It’s popular for parents of Disabled children to proudly call themselves “Warriors.”  Common usage in the Autism community is “Autism Mom” or “Autism Dad” or “Autism Warrior Mom” (etc.).  And I get it; I’m the parent of a Neurodivergent child, too, but in the Disability community, we tend to frown on this usage.  Let me unpack a little bit of the problem with this perspective and provide some tips for how you can adjust your thinking to be the best advocate you can be.

 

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Posted in Autistic Identity, Catholic leadership, leadership

Being Myself: Autistic leadership in a Catholic environment

Sorry for the lack of update.  It’s a busy time of year for work.  Without revealing too much, I am a Catholic school principal and we are reinventing ourselves to be more inclusive and also more authentically Catholic.  We pray more, we love more, you know…the kind of school that, if you went religious, you’d want for your Neurodiverse kid because our goal is to help kids to find their true selves and be able to advocate for themselves wherever they go to school next.  The need is great where we are.  But yes, very busy this time of year.

I just had some news that frustrates me to no end.  The teacher I thought I could depend upon to stick with me this year has been wooed away by the public schools.  They can offer him the little things like pay commensurate with experience and, well, health insurance.  I’ve done the math on what I could make, going public, and it’s more than double than what I make now.  Unfortunately, I am Autistic, and I cannot play the “fitting in” games required in public schools.  I just don’t have the spoons for it.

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Posted in Autistic Identity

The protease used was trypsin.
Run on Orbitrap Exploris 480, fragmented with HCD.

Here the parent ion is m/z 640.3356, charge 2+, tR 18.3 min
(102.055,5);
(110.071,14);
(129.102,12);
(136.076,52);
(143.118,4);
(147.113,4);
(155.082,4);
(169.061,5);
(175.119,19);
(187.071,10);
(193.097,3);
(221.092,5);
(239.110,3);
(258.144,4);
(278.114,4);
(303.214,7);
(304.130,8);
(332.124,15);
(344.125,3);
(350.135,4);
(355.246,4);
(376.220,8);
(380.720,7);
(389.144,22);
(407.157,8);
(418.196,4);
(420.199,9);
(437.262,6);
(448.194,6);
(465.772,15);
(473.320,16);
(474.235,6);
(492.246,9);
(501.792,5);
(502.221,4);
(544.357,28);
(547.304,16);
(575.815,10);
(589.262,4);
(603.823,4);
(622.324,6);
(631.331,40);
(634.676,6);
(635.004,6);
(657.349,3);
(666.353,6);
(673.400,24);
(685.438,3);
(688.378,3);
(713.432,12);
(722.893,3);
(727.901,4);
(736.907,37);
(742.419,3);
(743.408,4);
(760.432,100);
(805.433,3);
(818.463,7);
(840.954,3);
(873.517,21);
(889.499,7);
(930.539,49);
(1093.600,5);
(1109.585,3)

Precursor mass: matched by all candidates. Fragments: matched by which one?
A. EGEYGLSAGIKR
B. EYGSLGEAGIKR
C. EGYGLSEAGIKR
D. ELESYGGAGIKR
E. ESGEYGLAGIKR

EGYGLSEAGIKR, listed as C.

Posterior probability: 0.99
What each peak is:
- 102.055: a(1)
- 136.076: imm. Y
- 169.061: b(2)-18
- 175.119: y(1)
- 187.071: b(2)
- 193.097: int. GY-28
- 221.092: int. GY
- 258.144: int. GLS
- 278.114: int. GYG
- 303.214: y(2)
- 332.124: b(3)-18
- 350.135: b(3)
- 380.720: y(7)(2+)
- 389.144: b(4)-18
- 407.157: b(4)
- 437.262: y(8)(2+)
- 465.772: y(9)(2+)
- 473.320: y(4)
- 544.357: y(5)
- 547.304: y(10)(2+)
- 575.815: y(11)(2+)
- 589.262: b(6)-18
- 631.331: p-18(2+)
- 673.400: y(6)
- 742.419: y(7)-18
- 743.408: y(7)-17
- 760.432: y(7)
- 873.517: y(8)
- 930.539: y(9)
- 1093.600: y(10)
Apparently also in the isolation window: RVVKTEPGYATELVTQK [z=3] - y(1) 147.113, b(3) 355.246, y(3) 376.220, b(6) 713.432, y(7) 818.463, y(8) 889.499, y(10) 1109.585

Thinking in words

This is a reblog from an article I posted around November or December of 2016.  Last night, I was watching an episode of Raising Hope when the Chances are working on their GED.  When Burt, the dad, is being tutored from his son’s co-worker at the store, they are reading Shakespeare.  Burt says he keeps seeing words so the play is boring to him and his tutor tells him that’s dumb and he should instead think of pictures when he reads, since that’s how everyone else does it.  I shouted “ableist” at the screen since, well, that’s not how I do things.

And I’m very highly literate and have read much Shakespeare.

This talk about thinking in text led me to discover more about myself through some helpful blog readers (I think Nicole C. was one of them) who helped me to discover that aphantasia is the name for what this is.  So, if you do this, too, you are not alone.  And it isn’t “dumb” (ableist slur that that is) to think in words; it’s just different.

So, here’s all about thinking in words, from my perspective.

Temple Grandin wrote a book called Thinking in Pictures.  In it, she described how many Autistics (including her) think in pictures.  Recently, in Autchat when we were covering invalidation and doubt (about whether we were really Autistic), it came up that at one point someone didn’t realize that people didn’t all think in pictures.  Then some of us offered that we were word-thinkers.

My world stopped, briefly.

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Posted in Autistic Identity, Books

Neurodivergent Meg

Here’s an archives piece that will be even more relevant soon with a new version of A Wrinkle in Time hitting the big screen in the spring of 2018.  The new movie will feature a Black Meg and given how infrequently Neurodiverse types are female, let alone girls of color, I am already thrilled by this casting.

[This is an early cover of A Wrinkle in time. It has a large planet or somesuch in the right-hand corner, partially obscured by the darkness, and three “witches” in different kinds of dress as well as Meg, Charles Wallace, and Calvin watching the Happy Medium, who appears to be a person of color, and is dressed in red and holding a sphere aloft]

Anyone who knows Madeleine L’Engle’s classic story, A Wrinkle in Time, the Newberry Award winner that was considered “too hard” for children and subsequently rejected over two dozen times, knows the story is special.  It’s the story of a family whose professor father is missing and the journey his “misfit” children, Charles Wallace, the baby, and Meg Wallace, his eldest daughter, undertake to rescue him.  Both mother and father have multiple doctorates and mom even works in a lab at home.  This is normal to the Murry family (if not the town). To the Neurodivergent crowd, A Wrinkle in Time can be seen as one of those special stories that means a whole bunch.